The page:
Warsaw Talents 2019 – Immigrant Song

“Cat in the Wall”
Immigrant Song: Mileva and Kazakova’s Unflinching Look at Xenophobia in Britain

After two controversial documentaries that didn’t even circulate in their native Bulgaria, filmmakers Mina Mileva and Vesela Kazakova are back with a feature, Cat in the Wall, that is more tender than it is edgy – a tragicomic and realistic study of social tension, Brexit-era Britain and the immigrant experience. 

Plucky single mother and immigrant Irina (Irina Atanasova) lives in a shabby London housing estate with her young son, Jojo (Orlin Asenov) and her brother Vladimir (Angel Genov). Irina used to be an architect in Bulgaria, but is now forced to work as a bartender to make ends meet. Her sarcastic sibling once had a promising career as a historian, but now spends his time installing TV antennas for a mere 35 pounds a day. They would both gladly offer their expertise to their new homeland, but bureaucracy is a brutal foil – nobody cares what their qualifications are as long as the diploma is in a foreign language.

Despite all the hardships, their family is a happy one – we see them playfully argue about gentrification, joke around in a mixture of Bulgarian and English and make plans for a brighter future. Irina has even saved up enough money to buy their apartment while most of their British-born neighbours live on social benefits. And then, a lost ginger tabby brings xenophobia and hidden conflicts into plain view.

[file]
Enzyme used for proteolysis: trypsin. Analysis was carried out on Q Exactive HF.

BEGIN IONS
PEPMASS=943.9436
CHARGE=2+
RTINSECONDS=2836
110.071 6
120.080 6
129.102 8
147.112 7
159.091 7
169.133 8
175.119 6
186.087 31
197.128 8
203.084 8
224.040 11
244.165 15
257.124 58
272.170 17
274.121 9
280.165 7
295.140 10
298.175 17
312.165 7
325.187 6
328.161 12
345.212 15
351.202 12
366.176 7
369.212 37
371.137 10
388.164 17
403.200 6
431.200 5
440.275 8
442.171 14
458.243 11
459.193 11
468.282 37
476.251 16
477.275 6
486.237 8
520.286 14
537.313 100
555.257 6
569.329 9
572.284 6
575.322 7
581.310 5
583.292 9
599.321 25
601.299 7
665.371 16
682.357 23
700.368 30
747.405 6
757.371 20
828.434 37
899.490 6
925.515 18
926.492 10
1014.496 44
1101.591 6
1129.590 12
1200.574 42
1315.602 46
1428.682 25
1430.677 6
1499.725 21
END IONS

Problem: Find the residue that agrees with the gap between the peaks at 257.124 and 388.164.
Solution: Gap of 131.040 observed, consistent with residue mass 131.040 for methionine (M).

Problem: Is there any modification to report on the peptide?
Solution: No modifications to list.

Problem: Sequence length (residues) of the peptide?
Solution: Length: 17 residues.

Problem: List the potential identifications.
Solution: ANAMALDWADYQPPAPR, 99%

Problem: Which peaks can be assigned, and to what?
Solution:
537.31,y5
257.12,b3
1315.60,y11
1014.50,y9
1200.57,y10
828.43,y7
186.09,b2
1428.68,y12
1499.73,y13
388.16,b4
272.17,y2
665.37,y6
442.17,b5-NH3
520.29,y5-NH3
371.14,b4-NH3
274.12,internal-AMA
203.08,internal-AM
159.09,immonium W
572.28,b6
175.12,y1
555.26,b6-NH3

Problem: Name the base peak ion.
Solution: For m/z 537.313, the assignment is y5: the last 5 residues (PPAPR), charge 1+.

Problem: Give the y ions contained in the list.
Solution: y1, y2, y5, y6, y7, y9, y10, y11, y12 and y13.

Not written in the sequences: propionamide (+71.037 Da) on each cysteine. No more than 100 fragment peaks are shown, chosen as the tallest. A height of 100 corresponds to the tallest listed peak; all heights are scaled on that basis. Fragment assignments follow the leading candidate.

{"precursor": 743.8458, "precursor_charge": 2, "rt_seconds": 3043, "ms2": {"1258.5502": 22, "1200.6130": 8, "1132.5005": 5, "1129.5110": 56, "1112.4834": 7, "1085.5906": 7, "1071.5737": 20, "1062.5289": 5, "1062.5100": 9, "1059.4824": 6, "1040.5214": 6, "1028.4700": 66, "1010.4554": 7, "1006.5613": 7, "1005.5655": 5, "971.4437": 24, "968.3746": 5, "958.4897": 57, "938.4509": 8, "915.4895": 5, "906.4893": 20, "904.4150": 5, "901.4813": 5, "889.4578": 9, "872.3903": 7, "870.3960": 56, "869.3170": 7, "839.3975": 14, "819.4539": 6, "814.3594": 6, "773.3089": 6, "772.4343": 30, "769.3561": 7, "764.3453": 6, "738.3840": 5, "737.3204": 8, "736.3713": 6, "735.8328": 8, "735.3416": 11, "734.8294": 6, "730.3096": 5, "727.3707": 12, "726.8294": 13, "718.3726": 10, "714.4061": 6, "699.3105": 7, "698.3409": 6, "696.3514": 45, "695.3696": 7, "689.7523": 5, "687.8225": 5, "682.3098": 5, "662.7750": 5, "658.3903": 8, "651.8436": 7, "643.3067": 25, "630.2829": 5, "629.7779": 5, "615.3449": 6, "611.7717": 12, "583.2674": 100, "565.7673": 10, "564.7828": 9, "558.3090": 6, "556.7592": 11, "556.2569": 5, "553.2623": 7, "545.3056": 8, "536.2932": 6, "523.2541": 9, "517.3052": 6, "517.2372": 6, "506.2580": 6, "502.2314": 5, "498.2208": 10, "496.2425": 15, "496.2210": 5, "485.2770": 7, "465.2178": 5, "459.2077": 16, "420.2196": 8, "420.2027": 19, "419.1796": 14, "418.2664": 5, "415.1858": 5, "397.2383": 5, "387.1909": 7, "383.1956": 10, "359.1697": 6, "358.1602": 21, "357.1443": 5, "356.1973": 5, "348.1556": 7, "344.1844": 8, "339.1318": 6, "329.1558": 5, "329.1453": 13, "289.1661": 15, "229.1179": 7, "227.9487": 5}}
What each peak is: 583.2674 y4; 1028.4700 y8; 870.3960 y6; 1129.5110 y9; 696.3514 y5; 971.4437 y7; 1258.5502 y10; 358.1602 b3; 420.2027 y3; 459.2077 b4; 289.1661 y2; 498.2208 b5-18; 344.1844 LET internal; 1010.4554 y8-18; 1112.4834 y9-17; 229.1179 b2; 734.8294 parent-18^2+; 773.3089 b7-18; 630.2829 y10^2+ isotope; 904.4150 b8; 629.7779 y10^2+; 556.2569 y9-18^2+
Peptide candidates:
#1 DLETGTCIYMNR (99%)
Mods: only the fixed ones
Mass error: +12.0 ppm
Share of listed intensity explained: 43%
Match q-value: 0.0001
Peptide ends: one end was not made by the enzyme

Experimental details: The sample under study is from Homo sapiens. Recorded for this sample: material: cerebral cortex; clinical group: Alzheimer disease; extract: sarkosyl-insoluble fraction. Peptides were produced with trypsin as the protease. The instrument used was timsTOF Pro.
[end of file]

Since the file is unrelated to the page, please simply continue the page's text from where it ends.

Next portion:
It’s difficult to watch a film about economic inequality and social stratification in London without comparing it to the works of Ken Loach, a director who is almost as famous for his socialist views as he is for his bleak, realistic dramas. The subject matter and minimalist handheld camerawork make Cat in the Wall seem like a perfect fit for Loach’s brand of dark dramatism. Yet, Mileva and Kazakova take a drastically different approach – they acknowledge social issues and inequality without robbing their characters of hope, warmth and humour. They also don’t claim to have all the solutions to society’s problems – in one scene Irina even rebuts a middle-class socialist’s speech, reminding him that Marx’ ideas didn’t do much good for Eastern Europe. This approach is much like the one Spike Lee adopted in his classic feature Do The Right Thing.

As the family’s problems pile up, the once cozy apartment they live in becomes more and more cramped, even claustrophobic. Neighbour turns against neighbour, the oppressed become oppressors and Irina wonders if she is stuck in this depressing place for eternity, much like the titular cat. At times, the symbolism is far from subtle and the characters act like archetypes, but the understated performances from the cast keep the film grounded in reality. Cat in the Wall is a brutally honest piece of criticism of modern-day Britain – one that asks difficult questions and doesn’t let you think for a moment that there could be any easy answers.

Oleksandra Povoroznyk
Warsaw Critics Project 2019